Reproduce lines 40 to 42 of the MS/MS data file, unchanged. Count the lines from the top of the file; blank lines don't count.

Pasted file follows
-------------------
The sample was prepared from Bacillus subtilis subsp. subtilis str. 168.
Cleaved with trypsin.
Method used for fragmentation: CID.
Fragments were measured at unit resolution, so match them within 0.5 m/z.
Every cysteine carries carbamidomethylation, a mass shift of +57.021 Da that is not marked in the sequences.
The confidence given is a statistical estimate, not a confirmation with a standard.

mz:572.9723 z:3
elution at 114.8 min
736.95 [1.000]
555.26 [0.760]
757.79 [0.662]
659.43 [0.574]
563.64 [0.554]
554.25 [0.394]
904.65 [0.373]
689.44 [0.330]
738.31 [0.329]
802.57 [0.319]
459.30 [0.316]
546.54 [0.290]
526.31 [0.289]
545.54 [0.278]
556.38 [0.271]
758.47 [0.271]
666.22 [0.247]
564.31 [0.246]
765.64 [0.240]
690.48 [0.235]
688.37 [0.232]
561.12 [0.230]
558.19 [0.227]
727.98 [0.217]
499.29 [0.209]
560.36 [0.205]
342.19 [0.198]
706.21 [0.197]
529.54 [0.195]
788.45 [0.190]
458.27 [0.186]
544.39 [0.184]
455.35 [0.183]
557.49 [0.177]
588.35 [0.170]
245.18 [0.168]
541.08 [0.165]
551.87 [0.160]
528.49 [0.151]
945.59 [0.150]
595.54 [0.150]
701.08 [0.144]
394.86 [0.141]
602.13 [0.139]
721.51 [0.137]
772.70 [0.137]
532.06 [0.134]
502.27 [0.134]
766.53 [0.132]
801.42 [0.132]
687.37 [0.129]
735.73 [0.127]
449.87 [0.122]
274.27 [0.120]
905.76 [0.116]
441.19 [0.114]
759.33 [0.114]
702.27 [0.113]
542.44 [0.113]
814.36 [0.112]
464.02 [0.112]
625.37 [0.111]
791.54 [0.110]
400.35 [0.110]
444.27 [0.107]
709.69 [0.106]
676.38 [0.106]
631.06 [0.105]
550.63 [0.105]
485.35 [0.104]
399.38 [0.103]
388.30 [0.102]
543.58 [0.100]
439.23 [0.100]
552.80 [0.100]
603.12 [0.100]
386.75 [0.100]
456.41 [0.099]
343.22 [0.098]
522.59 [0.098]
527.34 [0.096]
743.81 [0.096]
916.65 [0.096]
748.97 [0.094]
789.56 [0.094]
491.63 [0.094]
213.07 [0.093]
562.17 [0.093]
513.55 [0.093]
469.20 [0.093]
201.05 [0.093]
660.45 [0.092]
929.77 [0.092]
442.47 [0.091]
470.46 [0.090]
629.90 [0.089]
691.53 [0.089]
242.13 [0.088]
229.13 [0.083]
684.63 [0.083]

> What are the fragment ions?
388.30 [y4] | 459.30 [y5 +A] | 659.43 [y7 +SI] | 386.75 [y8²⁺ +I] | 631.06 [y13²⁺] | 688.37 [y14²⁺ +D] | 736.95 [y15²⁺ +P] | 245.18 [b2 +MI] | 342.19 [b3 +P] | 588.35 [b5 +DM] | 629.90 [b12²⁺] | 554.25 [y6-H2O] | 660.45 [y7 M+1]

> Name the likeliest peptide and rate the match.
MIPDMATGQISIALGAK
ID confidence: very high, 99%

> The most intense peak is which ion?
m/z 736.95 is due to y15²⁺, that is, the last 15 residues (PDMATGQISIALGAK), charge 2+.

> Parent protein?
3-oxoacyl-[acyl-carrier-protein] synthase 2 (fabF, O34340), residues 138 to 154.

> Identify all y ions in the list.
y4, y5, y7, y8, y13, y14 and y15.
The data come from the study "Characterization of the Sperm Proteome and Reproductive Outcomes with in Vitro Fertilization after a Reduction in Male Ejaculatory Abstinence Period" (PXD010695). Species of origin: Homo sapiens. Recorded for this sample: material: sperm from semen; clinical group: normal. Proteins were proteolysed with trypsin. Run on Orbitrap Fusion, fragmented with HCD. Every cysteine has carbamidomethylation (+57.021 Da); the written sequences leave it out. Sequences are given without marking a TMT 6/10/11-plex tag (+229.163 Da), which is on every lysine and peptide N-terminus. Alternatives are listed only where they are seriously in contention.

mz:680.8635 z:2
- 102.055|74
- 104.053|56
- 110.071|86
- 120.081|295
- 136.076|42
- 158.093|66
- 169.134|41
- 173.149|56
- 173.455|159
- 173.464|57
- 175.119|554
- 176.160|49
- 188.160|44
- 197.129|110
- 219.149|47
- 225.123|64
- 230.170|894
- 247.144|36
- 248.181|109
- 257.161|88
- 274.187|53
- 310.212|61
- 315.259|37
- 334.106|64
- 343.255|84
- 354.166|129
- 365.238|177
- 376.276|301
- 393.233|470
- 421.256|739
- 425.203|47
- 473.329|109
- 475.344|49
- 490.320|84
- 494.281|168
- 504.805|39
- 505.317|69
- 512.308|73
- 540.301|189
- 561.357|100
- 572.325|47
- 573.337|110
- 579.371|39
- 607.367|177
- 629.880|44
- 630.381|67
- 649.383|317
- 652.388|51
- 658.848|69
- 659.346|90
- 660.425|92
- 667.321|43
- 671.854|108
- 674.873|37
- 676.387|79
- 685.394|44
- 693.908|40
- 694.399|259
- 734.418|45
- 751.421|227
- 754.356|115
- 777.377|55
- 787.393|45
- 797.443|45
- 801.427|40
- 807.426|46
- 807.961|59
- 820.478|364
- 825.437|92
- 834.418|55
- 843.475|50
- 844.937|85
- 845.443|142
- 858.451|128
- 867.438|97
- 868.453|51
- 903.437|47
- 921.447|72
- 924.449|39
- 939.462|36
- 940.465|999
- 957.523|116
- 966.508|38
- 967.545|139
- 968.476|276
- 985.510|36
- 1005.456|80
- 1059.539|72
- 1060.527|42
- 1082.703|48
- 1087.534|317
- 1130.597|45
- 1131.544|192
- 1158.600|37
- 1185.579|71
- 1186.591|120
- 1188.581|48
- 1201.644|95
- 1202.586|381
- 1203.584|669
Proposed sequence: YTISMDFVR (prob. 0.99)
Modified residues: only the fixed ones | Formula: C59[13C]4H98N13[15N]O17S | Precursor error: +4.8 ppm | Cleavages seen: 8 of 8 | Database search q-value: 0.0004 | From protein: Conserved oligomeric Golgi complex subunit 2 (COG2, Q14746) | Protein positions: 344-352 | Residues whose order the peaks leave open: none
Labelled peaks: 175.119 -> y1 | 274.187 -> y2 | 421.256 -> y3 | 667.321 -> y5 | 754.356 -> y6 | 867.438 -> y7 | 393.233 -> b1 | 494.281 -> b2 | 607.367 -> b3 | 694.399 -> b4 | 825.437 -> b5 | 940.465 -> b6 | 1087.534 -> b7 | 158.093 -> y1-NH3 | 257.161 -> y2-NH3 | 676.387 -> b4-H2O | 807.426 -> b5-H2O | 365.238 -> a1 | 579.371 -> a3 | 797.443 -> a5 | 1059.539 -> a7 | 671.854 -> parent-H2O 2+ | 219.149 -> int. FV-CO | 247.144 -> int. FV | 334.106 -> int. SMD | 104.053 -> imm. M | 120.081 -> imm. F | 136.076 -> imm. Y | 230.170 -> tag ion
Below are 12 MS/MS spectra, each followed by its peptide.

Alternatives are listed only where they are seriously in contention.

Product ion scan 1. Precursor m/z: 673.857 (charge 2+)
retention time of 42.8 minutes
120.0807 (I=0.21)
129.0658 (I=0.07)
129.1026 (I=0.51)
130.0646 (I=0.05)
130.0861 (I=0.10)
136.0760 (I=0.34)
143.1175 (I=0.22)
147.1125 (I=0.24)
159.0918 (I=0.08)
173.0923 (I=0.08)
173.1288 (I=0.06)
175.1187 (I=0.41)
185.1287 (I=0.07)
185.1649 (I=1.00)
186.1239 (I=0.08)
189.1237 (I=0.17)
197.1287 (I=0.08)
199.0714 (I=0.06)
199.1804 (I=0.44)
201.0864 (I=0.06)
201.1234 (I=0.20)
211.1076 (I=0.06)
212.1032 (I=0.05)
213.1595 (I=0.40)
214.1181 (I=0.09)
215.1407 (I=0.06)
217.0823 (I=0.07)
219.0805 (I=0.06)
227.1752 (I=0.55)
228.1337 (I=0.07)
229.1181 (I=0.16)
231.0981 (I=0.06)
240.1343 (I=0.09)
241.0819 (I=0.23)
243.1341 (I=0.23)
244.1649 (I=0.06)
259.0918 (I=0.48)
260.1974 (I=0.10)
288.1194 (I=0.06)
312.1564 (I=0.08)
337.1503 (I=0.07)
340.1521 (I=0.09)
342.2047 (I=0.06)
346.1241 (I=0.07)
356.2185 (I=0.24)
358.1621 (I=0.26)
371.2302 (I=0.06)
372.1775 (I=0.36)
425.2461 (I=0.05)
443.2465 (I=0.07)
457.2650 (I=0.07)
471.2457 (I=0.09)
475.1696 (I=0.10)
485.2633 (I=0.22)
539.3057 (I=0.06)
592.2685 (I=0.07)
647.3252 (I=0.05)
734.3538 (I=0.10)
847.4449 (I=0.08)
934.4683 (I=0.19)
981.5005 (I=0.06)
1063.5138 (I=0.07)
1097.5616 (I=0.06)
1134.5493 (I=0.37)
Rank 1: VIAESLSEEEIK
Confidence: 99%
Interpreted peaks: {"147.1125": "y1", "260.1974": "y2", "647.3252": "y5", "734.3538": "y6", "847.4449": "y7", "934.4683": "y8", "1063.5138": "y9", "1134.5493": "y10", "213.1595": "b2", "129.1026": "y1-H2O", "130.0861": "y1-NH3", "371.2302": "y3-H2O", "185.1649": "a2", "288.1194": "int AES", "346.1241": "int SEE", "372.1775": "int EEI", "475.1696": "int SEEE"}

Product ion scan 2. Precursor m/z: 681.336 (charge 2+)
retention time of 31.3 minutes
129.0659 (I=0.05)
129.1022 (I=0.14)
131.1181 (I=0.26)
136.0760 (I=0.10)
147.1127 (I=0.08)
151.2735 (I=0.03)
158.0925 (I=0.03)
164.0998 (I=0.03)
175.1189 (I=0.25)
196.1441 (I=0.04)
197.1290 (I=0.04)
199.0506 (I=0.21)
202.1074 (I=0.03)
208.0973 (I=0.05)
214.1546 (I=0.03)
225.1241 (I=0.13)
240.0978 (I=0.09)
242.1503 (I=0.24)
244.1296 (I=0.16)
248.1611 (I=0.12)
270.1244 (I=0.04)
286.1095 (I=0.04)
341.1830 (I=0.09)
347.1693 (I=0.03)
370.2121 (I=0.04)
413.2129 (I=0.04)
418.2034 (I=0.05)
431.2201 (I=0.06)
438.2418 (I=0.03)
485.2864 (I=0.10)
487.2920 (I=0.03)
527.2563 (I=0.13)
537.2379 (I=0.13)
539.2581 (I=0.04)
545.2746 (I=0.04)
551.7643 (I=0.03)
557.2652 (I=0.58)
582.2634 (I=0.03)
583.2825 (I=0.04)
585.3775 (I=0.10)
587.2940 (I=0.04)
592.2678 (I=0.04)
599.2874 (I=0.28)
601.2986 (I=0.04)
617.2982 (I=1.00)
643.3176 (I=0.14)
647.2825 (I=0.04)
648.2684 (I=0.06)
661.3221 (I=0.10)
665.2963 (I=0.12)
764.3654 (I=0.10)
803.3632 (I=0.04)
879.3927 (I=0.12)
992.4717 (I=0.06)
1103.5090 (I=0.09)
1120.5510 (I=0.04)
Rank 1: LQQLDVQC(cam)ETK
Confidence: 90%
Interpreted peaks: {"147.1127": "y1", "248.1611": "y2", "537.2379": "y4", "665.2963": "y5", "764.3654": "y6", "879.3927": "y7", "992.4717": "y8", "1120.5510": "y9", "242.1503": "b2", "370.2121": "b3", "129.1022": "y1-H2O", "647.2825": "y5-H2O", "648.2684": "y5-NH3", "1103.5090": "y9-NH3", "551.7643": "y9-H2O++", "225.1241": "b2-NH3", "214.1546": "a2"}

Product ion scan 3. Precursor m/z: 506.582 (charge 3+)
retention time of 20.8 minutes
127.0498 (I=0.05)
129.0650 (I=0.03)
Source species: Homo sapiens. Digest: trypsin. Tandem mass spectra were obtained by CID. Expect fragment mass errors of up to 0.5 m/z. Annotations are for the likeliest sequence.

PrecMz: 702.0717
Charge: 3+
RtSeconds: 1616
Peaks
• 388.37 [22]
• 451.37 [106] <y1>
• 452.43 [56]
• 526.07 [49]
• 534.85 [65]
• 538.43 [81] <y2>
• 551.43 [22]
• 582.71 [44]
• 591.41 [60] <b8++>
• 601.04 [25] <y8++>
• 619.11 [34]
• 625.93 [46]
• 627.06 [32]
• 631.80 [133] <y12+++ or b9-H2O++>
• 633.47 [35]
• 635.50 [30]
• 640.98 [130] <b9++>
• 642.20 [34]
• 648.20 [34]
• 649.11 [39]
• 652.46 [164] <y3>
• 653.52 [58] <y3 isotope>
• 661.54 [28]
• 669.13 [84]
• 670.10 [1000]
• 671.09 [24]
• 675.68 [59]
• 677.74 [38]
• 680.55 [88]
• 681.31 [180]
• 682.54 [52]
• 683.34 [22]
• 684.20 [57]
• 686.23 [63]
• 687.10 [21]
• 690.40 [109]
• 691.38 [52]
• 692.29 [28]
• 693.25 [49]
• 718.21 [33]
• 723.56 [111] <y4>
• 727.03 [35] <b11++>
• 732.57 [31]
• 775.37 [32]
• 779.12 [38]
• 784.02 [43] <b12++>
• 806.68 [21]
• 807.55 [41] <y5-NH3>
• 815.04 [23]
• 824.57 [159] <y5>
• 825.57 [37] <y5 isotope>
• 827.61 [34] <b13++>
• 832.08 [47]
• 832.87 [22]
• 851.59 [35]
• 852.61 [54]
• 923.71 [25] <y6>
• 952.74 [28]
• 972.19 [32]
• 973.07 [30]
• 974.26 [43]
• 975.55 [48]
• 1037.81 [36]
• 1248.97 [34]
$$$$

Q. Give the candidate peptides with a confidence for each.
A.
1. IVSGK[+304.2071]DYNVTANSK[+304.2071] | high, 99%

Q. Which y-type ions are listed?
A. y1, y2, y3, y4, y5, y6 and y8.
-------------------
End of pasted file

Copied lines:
544.39 [0.184]
455.35 [0.183]
557.49 [0.177]